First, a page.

Theory and Decision

, Volume 47, Issue 2, pp 157–184

Hopes and Fears: the Conflicting Effects of Risk Ambiguity

Authors

  • W. Kip Viscusi
    • Harvard Law School
    • Department of Health and Human ServicesCenters for Disease Control and Prevention
  • Harrell Chesson
    • Harvard Law School
    • Department of Health and Human ServicesCenters for Disease Control and Prevention
Article

DOI: 10.1023/A:1005173013606

Cite this article as:
Viscusi, W.K. & Chesson, H. Theory and Decision (1999) 47: 157. doi:10.1023/A:1005173013606

Abstract

The Ellsberg Paradox documented the aversion to ambiguity in the probability of winning a prize. Using an original sample of 266 business owners and managers facing risks from climate change, this paper documents the presence of departures from rationality in both directions. Both ambiguity-seeking behavior and ambiguity-averse behavior are evident. People exhibit ‘fear’ effects of ambiguity for small probabilities of suffering a loss and ‘hope’ effects for large probabilities. Estimates of the crossover point from ambiguity aversion (fear) to ambiguity seeking (hope) place this value between 0.3 and 0.7 for the risk per decade lotteries considered, with empirical estimates indicating a crossover mean risk of about 0.5. Attitudes toward the degree of ambiguity also reverse at the crossover point.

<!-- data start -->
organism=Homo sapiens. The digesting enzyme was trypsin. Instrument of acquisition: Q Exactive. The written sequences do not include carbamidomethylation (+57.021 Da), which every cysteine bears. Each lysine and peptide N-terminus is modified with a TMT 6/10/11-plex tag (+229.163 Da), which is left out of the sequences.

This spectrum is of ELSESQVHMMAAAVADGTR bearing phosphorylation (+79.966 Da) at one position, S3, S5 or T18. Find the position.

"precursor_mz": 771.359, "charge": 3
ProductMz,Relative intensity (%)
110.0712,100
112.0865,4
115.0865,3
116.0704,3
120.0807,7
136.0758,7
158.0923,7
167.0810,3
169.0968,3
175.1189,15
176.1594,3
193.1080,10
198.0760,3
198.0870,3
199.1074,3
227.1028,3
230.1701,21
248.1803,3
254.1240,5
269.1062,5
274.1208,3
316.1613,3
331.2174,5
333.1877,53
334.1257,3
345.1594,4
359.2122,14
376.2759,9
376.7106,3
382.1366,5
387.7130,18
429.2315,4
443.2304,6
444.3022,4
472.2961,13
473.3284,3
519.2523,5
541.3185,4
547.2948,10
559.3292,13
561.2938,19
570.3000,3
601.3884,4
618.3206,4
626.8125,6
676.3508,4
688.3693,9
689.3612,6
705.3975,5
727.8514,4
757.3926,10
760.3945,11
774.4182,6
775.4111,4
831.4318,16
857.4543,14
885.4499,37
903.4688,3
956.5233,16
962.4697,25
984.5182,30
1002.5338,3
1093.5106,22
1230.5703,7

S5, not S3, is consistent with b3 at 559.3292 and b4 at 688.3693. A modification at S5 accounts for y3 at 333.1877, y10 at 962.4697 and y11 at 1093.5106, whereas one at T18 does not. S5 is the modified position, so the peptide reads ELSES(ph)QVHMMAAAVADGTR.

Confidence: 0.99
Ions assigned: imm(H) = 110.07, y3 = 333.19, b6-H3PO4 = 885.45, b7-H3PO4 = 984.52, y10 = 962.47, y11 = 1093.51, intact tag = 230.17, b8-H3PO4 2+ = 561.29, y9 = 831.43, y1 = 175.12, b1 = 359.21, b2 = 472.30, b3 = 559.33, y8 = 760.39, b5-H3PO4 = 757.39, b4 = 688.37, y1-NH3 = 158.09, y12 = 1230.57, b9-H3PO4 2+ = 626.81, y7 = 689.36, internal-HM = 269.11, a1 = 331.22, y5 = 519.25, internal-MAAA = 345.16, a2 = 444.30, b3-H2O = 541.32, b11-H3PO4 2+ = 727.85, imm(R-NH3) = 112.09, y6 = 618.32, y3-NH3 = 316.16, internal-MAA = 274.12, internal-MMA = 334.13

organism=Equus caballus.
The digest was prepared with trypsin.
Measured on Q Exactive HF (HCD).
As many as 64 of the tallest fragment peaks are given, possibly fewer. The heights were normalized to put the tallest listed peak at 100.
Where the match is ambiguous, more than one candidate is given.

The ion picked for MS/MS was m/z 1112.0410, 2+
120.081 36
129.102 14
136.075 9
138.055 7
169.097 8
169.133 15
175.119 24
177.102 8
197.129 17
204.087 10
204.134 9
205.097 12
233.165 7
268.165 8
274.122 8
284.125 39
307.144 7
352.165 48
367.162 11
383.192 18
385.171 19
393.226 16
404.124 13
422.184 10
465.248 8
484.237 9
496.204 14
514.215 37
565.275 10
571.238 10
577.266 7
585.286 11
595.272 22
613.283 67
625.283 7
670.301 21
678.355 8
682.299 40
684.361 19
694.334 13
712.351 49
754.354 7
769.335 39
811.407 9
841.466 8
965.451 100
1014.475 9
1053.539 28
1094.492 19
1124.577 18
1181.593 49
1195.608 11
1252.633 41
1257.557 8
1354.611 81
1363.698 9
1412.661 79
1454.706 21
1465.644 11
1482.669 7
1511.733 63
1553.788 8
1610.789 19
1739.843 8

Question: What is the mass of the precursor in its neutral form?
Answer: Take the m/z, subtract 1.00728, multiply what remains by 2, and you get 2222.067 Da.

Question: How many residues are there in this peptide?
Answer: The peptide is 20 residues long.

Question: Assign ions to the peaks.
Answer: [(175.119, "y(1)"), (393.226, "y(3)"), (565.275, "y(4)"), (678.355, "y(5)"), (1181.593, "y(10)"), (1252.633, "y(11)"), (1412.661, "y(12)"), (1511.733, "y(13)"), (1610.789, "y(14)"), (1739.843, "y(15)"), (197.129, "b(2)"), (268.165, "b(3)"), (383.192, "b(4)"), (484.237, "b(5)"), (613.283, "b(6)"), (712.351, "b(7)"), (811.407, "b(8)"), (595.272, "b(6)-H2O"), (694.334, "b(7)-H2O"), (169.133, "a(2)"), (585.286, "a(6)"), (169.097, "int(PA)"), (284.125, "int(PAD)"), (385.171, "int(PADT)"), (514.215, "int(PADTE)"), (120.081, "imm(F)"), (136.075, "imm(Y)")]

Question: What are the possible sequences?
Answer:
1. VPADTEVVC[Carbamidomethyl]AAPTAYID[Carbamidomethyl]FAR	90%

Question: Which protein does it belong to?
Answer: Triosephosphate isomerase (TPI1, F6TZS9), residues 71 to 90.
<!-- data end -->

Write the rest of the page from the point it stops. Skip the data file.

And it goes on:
AmbiguityRiskEllsberg Paradox

Copyright information

© Kluwer Academic Publishers 1999